Page  00000007 span. Teachers inform the assistants on projects and students involved. 8.1. Penalties. The sentence for severe misbehaviour can run to a prohibition for a time of 3 months to work in the studio concerned. In examination time that is a calamity for the student. In the exceptional case that this heavy means is used it thus is extremely instructive for the students and works very preventive. 8.2. Other measures. Students are in their last year very dependent on the facilities such as studios and sophisticated equipment. These students get themselves the facilities)(like a recording studio) in management (in association with the teacher concerned) and exercise legal social pressure on fellow students which tend to misbehave. The system works very well and saves us a lot of work and energy. 8.3. Project and teams: MA students working on projects may be allowed to manage the equipment and setups that are necessary to do their research. They are also very dependent on the well functioning of their facilities so they will take care of the equipment in an equal careful way. 8.4. Technical assistant. The management of the total facilities of the School is a rather complex task. We hired one of our very good graduates to do so. He knows the School, the programme, the teachers, the students and the problems to expect. In his job he developed himself to an indispensable factor in the management of the School. 8.5. Teachers: As the field of Music Technology is expanding and developing we are in constant need for experienced and well-educated teachers. Our School is expected to grow for another couple of years. Regularly some of the most brilliant graduates are invited to apply on a part-time job as a docent after being working for a number of years as a professional in practice. These young teachers initiate new developments in the programme and in the daily routine of the School. 9. Some examples of multidisciplinary projects: 9.1. Project Management of Multidisciplinary Art Projects. In multi-disciplinary projects we pay a lot of attention to the project management and the production processes involved. We try to get all the participants on the following schedule: Orientation and research. Concept. Design. Briefing, Appointments, Commitment, Planning. Disagreements, Arguments and Fights. Research, Development, Production. Post-production. Presentation and Publication. Reflection. Evaluation. In the projects that followed different schedules we found a loss in efficiency and a gain in frustration of the participants. Especially the phases Briefing, Appointments, Comm~itmnent, Planning followed by Disagreements, Arguments and Fights appear to be extremely important for the success of the total project. Some time ago we did "Synergy", a project with choreographers, dancers, visual artists, software developers, composers and theatre technicians: 'Synergy' a Multidisciplinary Art Project, R&D on Interactivity in theatre-performance. Collaboration of 6 disciplines: o Dance Company Krisztina de Chatel, Amsterdam. - Choreography. - Dance. - Production. o V2_lab, Rotterdam. - Visual Arts. - S oftw are -development. o Utrecht School of M~usic and Technology. - Music Composition. - S oftw are -development. - Production.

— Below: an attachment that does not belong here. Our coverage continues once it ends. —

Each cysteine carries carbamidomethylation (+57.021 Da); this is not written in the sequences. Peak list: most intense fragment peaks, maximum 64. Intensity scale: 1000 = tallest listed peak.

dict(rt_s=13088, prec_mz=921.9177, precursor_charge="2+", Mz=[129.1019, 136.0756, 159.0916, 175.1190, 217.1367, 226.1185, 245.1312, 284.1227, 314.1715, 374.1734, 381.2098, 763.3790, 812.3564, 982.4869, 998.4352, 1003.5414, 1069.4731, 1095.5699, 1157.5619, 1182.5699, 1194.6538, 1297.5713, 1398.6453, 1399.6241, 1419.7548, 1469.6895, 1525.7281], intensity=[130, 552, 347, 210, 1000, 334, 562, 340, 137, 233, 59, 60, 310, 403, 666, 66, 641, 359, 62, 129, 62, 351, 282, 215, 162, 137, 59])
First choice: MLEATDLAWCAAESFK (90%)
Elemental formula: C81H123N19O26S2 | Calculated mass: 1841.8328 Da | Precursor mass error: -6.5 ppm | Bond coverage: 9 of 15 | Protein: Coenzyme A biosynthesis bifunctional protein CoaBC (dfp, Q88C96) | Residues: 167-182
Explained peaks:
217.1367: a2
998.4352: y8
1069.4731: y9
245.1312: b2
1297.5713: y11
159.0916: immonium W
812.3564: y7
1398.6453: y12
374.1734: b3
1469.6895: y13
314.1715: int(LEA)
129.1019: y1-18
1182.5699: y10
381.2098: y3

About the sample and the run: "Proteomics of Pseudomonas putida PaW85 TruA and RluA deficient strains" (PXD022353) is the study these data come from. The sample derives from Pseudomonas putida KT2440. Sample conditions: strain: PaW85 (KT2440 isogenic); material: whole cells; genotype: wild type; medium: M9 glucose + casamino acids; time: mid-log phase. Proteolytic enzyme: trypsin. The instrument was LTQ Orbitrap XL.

Page  00000008 The time schedule was: 2 months Laboratory, Feb. March 2001. Presentations of 'work in progress'. Aachen (3) March/April 2001. Rotterdam (2) 17 & 18 April 2001 Amsterdam(2). 24,25,26 April 2001 Continuation into series of performances. Decisions to make. Funds to raise.. This project was a real world project in which students of our 2nd phase programme worked with partners form other disciplines and other institutions. In this project students learned from hard practice much more than we could ever teach them in a normal school situation. Another example is a project we do each year in the MA-CiC and 2nd Phase: "A Blind Date?" (Edition 2003). A project of: Rotterdamse Dansacademie and Utrecht School of Music and Technology. An excerpt of the information handed out to teaching staff and students: "A Blind Date?" is a meeting between choreographers and composers from the Rotterdamse Dansacademie and the Utrecht School of Music and Technology in cooperation with SpringDance (Utrecht). "A Blind Date?" is a workshop where choreographers and composers, working together as a couple, will investigate a common concept which has to be clear before the workshop starts. During the workshop there will be the possibility to do research on aspects like production methods for contemporary dance & music, the role of communication in these methods etc. For clearness' sake: these are only a few examples to investigate. The participants themselves will probably raise a lot more interesting and different questions... The workshop consists of an introductory meeting followed by ten full days of working together and later on some days as a participant of the SpringDance-festival (a meeting between choreographers and composers on a professional level organised by SpringDance). During the period of ten days of working together there will be a number of presentations for a feedback-team consisting of several guest lecturers. This feedback-team will comment on the process, interaction, content etc. The project will end with a presentation of the outcome of the ten days work (whatever that is). The audience of that presentation are the lecturers and guests like Marcel Wierckx, Dylan Newcomb, Felipe Perez Santiago, Hilke Diemer, Hans Timmermans and students from both institutes which are involved in making choreographies and/or music for dance. The rest of the audience will be from the network of 'De Lantaren/Venster', the theatre where the final presentation will take place. The presentation of Blind Date is part of the festival 'Jonge Dans'. ('Young Dance'), a meeting of Dance Educations from Turkey (Istanbul), France (Cannes) and the Netherlands (Rotterdam). 10. Conclusion: The period 1985 up to present we have succeeded in the development of a continuously modifying educational programme. This programme prepares students very well to the existing professional practice. Both the programme and (the knowledge and skills of) the teaching staff are adapted ongoing to the developments in the field. Developing and ongoing update of such an educational programme is not simple. The organization and the attitude regarding education and students should not prevent such a ongoing development but promote it. For this reason it is necessary to build in mechanisms to guarantee that development, the quality standards and to monitor the field of studies. More info can be found at: course/ ktr. win course/ diahim